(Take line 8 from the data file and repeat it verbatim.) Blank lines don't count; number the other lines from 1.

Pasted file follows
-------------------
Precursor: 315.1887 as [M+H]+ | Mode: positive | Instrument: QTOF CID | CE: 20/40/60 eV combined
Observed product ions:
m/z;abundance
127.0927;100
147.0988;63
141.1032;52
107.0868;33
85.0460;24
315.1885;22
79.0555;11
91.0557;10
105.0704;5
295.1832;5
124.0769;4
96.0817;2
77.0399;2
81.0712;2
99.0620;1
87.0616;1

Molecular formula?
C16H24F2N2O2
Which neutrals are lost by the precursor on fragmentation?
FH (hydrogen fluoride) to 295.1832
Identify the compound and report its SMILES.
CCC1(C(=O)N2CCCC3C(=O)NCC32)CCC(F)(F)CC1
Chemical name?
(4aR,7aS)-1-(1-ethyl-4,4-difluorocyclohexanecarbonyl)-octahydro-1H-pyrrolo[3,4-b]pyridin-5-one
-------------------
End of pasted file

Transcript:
85.0460;24